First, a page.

I have been asking exactly those questions, especially since September 11. A large part of the answer is that grievance increasingly rules our world. Attacking a bad other over there, who is causing all our problems, seems to drive our whole political dialogue. Why are political constituencies so energized by setting up this kind of target? This aggressive energy seems to be fueled by the perception that I don’t feel seen, I don’t feel recognized or validated, I don’t feel honored or respected. In other words, the political arena is where the collective acts out, often in the crudest ways, the lack of love that so many individuals feel inside themselves.
Consider bin Laden. There’s really no way this man could believe he would destroy America by attacking the World Trade Center and the Pentagon. No, what he’s doing is getting back. The Arab peoples have suffered more than a hundred years of humilation and mistreatment at the hands of the Western powers. So this attack was a way of saying: “I matter, I count. I'll show you that you can’t step on me.” It’s a demand to be seen, heard, recognized. When we counter his attack only with a military response, without also addressing the underlying pain, despair, and rage that give rise to terrorism, it may wipe out this band of terrorists in the short run—but it doesn't resolve the fundamental problem in the long run.
In couples therapy, one partner launches an attack. “I haven’t felt seen for so long, I’m going to let you have it.” The other partner counterattacks, or threatens to. It's the same kind of mutual escalation we see in the world.
Yes. Sometimes one partner deals with threatening situations in a relationship by trying to control and intimidate the other partner. This might work for a while, but there's always a rebound. The partner who has been kept down eventually gets back in one way or another. It's the same in the Middle East. It’s obvious that the brutal use of force does nothing but increase resentment and further violence.
So we are called on to do the same work at a collective level that we need to do in our personal relationships; namely, to see how we demonize a bad other, and how this only generates perpetual suffering, war, and insecurity. We need to grow up on the collective level too, and start bringing the spirit of love and compassion into the political arena. Although as a nation we may need to oppose our enemies with strength and determination, we also need to realize that they are human beings just like us, that humanity is one body, and that we're all in this together. If we dehumanize them, we dehumanize ourselves as well.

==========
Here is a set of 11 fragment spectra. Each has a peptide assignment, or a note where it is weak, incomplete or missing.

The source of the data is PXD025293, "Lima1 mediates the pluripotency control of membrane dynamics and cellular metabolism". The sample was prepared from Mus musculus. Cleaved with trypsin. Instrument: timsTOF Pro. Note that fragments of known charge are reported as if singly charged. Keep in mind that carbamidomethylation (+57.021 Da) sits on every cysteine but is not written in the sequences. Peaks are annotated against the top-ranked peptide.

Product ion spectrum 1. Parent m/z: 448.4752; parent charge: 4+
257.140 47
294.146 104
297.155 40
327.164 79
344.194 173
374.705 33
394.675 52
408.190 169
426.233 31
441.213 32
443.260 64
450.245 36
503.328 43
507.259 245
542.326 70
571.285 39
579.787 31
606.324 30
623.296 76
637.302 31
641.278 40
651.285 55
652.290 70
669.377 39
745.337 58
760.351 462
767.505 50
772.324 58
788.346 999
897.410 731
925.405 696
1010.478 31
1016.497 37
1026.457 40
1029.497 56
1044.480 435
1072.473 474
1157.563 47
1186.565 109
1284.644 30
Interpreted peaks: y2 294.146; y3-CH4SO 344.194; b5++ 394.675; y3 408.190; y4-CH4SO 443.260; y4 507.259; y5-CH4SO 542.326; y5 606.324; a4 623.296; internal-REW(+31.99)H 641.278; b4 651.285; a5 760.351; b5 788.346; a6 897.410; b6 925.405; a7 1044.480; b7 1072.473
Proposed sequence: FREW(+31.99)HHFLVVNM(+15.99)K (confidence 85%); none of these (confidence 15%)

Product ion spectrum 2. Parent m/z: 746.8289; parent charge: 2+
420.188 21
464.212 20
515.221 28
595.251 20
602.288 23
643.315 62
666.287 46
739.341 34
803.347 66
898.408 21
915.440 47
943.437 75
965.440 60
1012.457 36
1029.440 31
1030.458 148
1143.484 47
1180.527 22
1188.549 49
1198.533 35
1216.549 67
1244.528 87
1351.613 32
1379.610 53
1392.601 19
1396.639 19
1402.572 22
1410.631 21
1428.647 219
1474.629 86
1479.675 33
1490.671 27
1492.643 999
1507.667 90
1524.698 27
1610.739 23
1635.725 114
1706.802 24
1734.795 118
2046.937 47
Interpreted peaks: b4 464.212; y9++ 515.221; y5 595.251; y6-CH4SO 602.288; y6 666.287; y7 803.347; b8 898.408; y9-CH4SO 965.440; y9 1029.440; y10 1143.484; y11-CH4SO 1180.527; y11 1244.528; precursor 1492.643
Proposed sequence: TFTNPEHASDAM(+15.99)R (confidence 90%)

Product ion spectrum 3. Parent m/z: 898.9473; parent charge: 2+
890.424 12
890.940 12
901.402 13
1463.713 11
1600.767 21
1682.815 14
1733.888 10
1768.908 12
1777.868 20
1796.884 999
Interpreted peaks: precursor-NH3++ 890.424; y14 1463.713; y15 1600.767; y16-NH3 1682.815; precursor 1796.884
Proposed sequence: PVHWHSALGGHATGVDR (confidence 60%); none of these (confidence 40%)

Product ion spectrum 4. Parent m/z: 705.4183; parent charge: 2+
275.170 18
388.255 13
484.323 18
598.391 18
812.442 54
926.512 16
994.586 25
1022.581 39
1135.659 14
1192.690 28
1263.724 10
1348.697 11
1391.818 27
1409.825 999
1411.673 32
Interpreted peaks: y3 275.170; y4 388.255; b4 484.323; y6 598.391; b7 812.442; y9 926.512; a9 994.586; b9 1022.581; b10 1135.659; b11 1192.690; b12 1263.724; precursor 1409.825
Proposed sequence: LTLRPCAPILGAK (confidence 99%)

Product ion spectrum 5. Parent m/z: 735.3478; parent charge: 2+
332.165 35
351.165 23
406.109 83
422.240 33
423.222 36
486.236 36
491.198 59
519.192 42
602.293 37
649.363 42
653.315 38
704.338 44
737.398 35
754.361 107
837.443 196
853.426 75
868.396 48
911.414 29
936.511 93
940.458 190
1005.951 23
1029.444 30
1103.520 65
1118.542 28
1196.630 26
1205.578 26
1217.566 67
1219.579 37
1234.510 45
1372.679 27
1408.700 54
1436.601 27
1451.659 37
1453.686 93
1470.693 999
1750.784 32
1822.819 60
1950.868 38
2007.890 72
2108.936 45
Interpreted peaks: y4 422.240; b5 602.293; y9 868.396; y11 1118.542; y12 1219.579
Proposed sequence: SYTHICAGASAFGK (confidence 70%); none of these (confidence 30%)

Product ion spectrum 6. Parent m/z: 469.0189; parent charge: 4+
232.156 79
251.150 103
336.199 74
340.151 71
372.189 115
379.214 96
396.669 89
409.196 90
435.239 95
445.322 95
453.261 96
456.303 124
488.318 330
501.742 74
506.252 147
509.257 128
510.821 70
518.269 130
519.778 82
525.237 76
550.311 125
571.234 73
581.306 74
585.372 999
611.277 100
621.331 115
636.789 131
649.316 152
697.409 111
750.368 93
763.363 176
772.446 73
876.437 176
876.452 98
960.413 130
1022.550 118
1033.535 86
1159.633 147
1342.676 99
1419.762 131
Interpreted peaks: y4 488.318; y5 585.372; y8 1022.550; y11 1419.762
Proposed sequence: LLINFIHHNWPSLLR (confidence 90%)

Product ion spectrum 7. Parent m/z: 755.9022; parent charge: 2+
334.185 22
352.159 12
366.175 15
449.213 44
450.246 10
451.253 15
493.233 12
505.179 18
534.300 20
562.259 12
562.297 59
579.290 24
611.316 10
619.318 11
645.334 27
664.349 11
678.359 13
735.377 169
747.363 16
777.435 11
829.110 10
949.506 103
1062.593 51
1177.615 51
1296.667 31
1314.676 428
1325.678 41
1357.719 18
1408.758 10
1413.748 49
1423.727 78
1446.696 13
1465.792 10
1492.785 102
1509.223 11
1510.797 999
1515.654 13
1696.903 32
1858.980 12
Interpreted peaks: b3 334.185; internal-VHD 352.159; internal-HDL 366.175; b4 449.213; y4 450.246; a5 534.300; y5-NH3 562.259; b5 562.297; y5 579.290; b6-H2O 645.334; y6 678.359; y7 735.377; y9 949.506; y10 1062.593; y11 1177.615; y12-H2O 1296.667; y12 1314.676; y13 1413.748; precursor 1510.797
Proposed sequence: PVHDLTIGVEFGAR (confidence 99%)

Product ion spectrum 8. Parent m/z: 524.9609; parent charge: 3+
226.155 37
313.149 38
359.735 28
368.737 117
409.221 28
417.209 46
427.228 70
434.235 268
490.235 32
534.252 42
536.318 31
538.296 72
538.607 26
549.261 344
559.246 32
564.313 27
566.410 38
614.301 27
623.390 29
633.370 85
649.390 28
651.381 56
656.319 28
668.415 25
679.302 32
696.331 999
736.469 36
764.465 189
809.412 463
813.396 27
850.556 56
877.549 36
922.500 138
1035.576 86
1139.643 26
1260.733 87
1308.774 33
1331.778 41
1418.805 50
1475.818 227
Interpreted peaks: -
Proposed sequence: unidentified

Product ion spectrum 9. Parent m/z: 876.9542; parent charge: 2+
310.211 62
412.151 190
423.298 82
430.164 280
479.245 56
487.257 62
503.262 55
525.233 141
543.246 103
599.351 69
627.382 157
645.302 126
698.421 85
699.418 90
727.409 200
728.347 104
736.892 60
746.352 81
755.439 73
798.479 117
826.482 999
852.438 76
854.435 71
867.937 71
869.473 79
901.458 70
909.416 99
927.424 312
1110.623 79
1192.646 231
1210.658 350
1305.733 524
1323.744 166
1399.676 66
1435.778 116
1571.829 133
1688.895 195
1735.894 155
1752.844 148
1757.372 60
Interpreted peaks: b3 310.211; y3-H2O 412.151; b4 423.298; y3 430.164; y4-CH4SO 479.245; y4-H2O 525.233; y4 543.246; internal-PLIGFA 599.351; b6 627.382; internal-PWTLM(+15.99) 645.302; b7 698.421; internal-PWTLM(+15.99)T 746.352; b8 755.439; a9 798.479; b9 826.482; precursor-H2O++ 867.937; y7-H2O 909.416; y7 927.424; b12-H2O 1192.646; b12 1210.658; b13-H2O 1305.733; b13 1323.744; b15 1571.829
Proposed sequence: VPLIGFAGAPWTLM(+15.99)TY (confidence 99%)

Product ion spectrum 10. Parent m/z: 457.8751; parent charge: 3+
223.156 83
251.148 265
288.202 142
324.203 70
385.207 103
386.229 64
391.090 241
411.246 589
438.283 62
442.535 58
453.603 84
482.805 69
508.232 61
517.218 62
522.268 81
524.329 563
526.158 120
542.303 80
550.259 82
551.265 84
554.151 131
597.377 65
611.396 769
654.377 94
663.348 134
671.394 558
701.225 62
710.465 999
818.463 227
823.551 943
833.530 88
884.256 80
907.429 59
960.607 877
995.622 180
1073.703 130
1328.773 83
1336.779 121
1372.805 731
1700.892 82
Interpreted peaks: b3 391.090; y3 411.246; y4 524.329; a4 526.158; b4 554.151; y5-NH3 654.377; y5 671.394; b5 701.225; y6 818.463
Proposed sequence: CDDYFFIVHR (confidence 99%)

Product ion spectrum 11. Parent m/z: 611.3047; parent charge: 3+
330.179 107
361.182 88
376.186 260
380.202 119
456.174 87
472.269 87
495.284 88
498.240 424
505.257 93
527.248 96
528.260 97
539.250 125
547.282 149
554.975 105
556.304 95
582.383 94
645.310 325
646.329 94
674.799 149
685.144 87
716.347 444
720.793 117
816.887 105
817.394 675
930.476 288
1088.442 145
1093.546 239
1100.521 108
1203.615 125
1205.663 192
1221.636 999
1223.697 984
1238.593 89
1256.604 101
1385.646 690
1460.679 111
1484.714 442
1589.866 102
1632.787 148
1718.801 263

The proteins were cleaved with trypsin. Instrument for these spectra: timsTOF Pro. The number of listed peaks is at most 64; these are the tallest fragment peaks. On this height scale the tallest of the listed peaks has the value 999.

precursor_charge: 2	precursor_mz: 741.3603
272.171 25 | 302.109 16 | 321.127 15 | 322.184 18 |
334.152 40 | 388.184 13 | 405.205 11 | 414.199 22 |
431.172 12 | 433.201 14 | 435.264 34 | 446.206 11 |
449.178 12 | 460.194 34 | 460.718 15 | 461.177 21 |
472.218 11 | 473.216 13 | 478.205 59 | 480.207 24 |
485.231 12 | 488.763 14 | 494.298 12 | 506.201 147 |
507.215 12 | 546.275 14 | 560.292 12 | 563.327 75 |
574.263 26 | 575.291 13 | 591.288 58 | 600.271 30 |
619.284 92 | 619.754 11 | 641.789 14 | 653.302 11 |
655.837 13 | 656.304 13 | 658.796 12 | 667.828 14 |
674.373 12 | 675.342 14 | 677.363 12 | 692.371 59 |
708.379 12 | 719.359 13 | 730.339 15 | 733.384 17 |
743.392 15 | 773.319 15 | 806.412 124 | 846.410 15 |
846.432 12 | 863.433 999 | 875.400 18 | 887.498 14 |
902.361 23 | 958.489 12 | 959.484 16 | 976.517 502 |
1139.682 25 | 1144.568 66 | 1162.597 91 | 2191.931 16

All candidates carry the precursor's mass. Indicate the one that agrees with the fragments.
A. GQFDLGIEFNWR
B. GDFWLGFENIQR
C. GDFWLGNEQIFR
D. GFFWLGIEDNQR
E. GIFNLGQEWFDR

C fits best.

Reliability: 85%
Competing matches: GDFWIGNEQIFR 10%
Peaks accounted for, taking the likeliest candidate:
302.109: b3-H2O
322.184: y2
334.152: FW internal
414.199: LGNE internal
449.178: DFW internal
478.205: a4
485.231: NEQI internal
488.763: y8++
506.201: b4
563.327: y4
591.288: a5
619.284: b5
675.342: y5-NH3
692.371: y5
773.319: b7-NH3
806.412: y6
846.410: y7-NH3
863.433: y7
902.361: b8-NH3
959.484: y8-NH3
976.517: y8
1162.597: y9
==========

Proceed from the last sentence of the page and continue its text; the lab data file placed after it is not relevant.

A news report earlier today talked about people cheering, celebrating, crying with joy at the news that a bus filled with school children was turned into an inferno by bombers claiming to be acting in selfdefense.
All the religious traditions have tried to explain the problem of evil. Augustine came up with the idea of original sin. If you use religious doctrine as proof that people are basically bad, this makes it easy to righteously attack your enemy as evil incarnate. But Jesus never talked about original sin. Although there are evil behaviors, evil actions, I have faith in the underlying, original goodness of all human beings. As Arnaud Desjardins, a French spiritual teacher said, “There are no bad people, only badly loved people.” The problem with glib formulations of evil is the way they create justification for maintaining the us-versus-them stance that generates all the war and violence in the world. Bin Laden attacks us as infidels in the name of Allah, and U.S. politicians invoke God when plotting who to bomb thousands of miles away.
A suicide bomber as a badly loved person. I need a moment to wrap my mind around that.
The suicide bomber has a deep sense of resentment, grievance, a desire to get revenge for being badly treated. He is willing to blow himself up to get back at you. Wow, we see that as alien, we can’t understand it. Yet most of us do something similar, on a much lesser scale, in our relationships. In shutting down, hardening our heart, and attacking our partner as the bad other, we are destroying parts of ourselves.
Our cultural stories are filled with this motif. If it’s necessary for me to suffer deeply and irrevocably in the name of holding to my position, I will do so. I’ll be a martyr to my grievance in order to get back at the bad other whom I believe wronged me.
When couples come in to work on their issues, they often have twice as much energy for making their partner wrong than for setting things right. They have a tremendous investment in their complaint: “You did this to me, you said that to me.” Some people are so deeply committed to their grievance that they are willing to blow up the relationship and their own happiness just to prove their partner wrong. So in some sense they are “willing to die” for their grievance.
To stay with the work you do, you must also see your share of transformations.
Oh yes. Once two partners embrace relationship as a transformative journey, and learn how to work with their reactive emotions and conditioned patterns, all things become possible. Their relationship becomes a living process of discovery, rather than a finished product. Eventually they realize that a great relationship with their partner also requires them to develop a great relationship with themselves— by connecting with who they most deeply are. And when you finally discover that no one else can ever love you perfectly, you can finally lay down your grievance against other and open yourself more fully to the flow of love that is always there, streaming into the channel of the heart from the absolute source of everything.
This was the lead story in the Marin County weekly, The Pacific Sun, February, 2002. Copyright by John Welwood. All rights reserved.